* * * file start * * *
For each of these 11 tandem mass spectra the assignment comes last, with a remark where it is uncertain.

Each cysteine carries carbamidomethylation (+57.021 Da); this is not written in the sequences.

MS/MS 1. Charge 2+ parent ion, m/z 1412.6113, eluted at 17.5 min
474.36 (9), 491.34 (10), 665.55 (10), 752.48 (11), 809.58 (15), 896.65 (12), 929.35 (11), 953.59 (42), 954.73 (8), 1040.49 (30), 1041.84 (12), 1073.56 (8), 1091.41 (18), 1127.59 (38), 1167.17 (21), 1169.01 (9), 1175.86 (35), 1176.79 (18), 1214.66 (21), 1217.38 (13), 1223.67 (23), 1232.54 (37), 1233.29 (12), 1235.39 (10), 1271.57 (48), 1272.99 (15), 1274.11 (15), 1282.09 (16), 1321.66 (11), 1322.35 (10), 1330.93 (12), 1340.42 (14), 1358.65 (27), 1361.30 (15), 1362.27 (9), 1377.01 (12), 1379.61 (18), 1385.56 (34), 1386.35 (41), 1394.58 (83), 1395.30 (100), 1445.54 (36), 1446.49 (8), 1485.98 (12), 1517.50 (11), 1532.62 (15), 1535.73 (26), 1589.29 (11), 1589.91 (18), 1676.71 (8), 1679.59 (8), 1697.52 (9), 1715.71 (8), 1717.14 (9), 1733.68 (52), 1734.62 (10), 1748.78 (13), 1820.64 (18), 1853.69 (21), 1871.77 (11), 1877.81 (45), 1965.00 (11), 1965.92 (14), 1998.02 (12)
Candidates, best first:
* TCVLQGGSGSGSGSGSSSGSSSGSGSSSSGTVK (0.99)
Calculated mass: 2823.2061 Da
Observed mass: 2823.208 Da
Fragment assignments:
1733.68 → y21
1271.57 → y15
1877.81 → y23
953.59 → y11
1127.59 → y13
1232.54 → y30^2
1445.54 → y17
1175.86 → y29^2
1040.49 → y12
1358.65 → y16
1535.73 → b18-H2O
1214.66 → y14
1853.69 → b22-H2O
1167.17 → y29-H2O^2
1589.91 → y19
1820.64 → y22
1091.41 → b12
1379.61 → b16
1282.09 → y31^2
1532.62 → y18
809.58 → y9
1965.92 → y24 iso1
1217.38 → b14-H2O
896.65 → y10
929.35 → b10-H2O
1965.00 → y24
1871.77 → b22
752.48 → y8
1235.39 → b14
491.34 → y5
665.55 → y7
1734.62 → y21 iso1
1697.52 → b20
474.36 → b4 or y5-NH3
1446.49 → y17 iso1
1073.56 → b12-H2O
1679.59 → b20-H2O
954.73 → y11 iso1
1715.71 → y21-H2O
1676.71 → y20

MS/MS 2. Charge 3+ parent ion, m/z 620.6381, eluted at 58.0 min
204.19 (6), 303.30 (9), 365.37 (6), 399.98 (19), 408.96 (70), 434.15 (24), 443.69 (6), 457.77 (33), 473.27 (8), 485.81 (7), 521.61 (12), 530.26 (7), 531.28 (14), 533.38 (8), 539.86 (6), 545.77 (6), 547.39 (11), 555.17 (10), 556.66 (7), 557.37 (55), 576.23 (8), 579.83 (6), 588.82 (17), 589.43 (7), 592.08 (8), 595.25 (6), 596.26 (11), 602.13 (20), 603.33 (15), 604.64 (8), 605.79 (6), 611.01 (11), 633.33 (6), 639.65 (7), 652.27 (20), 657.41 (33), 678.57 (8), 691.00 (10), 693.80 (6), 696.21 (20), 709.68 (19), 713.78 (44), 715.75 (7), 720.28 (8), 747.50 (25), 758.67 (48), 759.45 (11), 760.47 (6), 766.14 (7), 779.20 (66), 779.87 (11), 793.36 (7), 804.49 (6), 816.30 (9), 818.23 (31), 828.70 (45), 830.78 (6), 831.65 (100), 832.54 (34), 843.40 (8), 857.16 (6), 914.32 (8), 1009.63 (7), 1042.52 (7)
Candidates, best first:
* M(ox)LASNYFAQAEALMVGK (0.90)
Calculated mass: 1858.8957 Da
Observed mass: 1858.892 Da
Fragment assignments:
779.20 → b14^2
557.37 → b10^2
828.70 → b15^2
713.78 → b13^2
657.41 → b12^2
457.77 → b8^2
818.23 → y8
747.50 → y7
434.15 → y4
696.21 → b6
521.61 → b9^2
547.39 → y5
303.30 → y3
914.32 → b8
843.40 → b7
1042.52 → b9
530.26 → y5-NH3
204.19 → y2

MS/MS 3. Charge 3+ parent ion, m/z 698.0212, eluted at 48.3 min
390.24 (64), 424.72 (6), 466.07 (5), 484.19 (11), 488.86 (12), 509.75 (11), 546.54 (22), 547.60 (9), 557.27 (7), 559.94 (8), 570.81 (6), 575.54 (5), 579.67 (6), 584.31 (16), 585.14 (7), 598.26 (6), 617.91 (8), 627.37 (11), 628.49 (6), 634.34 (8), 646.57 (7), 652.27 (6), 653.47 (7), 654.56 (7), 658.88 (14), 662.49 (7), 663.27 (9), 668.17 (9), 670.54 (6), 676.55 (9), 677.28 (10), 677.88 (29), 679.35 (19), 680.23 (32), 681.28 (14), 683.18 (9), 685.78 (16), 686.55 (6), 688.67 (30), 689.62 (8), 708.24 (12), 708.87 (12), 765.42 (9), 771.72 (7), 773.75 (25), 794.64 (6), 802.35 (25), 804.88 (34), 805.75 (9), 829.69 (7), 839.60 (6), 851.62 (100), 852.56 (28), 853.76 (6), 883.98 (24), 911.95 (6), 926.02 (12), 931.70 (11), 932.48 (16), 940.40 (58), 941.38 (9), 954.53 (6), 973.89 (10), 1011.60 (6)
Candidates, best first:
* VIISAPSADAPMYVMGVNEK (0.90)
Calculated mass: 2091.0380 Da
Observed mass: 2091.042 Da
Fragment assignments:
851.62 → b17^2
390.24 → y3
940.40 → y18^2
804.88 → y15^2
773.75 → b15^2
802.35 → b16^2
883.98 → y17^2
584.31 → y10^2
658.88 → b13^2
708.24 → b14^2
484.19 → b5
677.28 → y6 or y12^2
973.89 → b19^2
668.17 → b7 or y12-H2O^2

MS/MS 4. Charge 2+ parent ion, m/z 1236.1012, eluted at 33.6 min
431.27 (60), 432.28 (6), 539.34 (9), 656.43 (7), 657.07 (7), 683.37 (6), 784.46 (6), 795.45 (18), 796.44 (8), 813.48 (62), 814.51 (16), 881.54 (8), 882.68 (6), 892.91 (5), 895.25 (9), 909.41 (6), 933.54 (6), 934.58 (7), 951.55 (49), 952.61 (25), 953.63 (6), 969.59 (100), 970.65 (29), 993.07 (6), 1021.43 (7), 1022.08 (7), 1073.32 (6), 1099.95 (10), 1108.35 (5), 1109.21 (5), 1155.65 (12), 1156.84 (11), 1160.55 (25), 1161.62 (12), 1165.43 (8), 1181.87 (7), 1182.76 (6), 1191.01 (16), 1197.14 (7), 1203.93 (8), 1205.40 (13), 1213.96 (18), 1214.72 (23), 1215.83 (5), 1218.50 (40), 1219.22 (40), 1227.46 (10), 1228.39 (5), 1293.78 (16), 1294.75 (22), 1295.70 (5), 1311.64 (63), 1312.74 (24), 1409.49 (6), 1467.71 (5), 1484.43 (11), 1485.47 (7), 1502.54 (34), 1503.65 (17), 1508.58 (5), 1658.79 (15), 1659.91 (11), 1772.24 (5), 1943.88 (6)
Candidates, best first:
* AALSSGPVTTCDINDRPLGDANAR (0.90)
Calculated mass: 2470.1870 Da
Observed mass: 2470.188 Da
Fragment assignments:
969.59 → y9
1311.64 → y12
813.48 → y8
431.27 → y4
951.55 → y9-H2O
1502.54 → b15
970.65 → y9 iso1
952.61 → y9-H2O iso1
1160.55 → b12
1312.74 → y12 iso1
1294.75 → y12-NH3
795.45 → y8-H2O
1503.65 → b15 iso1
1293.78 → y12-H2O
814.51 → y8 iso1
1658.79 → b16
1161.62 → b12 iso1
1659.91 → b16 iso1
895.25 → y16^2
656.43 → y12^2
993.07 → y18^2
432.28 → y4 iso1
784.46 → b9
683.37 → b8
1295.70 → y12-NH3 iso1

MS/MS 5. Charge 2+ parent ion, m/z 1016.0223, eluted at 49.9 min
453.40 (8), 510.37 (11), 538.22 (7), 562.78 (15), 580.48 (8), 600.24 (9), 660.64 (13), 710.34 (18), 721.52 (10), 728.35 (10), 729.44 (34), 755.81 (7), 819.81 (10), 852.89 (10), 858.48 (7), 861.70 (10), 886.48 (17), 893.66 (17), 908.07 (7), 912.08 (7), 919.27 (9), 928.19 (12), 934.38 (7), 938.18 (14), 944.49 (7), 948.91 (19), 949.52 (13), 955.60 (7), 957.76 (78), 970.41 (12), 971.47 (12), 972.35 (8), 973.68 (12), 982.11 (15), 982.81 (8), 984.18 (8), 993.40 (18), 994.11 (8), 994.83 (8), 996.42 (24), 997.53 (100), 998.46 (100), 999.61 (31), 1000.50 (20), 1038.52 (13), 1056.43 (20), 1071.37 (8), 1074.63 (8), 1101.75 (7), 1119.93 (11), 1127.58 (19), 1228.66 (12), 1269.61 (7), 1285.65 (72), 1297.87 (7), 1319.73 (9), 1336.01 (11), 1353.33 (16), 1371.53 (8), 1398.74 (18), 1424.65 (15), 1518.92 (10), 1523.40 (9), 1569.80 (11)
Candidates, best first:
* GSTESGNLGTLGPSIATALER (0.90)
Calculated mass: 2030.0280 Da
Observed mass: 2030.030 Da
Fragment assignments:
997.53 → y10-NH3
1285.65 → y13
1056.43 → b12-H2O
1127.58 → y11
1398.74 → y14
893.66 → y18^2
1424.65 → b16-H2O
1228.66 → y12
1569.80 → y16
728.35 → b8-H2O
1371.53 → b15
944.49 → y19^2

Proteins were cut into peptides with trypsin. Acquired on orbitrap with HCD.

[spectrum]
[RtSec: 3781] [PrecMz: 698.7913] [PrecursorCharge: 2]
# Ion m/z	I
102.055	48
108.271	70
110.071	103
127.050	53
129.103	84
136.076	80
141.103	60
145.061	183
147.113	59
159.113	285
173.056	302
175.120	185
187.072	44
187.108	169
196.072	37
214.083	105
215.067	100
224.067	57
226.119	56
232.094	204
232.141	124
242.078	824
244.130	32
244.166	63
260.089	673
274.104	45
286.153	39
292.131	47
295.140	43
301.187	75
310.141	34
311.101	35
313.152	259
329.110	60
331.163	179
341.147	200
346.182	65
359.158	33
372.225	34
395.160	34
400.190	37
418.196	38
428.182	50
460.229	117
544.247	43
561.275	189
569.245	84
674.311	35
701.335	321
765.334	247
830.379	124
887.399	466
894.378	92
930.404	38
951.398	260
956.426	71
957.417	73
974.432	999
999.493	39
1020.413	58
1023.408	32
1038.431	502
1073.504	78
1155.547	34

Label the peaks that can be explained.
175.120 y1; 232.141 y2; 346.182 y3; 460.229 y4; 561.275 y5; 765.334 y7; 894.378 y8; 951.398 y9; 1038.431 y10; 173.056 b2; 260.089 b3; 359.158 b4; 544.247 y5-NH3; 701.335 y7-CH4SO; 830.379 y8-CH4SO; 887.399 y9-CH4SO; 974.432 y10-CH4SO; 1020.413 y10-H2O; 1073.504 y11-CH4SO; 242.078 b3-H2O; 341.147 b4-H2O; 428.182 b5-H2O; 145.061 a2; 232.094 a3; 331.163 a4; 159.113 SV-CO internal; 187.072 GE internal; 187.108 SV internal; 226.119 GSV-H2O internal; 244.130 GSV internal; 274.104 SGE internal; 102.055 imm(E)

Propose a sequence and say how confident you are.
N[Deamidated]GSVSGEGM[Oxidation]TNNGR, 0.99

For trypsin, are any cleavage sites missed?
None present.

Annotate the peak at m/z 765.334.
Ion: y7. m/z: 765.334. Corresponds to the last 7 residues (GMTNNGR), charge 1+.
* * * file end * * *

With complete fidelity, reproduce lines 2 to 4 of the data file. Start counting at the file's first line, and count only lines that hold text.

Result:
Each cysteine carries carbamidomethylation (+57.021 Da); this is not written in the sequences.

MS/MS 1. Charge 2+ parent ion, m/z 1412.6113, eluted at 17.5 min
474.36 (9), 491.34 (10), 665.55 (10), 752.48 (11), 809.58 (15), 896.65 (12), 929.35 (11), 953.59 (42), 954.73 (8), 1040.49 (30), 1041.84 (12), 1073.56 (8), 1091.41 (18), 1127.59 (38), 1167.17 (21), 1169.01 (9), 1175.86 (35), 1176.79 (18), 1214.66 (21), 1217.38 (13), 1223.67 (23), 1232.54 (37), 1233.29 (12), 1235.39 (10), 1271.57 (48), 1272.99 (15), 1274.11 (15), 1282.09 (16), 1321.66 (11), 1322.35 (10), 1330.93 (12), 1340.42 (14), 1358.65 (27), 1361.30 (15), 1362.27 (9), 1377.01 (12), 1379.61 (18), 1385.56 (34), 1386.35 (41), 1394.58 (83), 1395.30 (100), 1445.54 (36), 1446.49 (8), 1485.98 (12), 1517.50 (11), 1532.62 (15), 1535.73 (26), 1589.29 (11), 1589.91 (18), 1676.71 (8), 1679.59 (8), 1697.52 (9), 1715.71 (8), 1717.14 (9), 1733.68 (52), 1734.62 (10), 1748.78 (13), 1820.64 (18), 1853.69 (21), 1871.77 (11), 1877.81 (45), 1965.00 (11), 1965.92 (14), 1998.02 (12)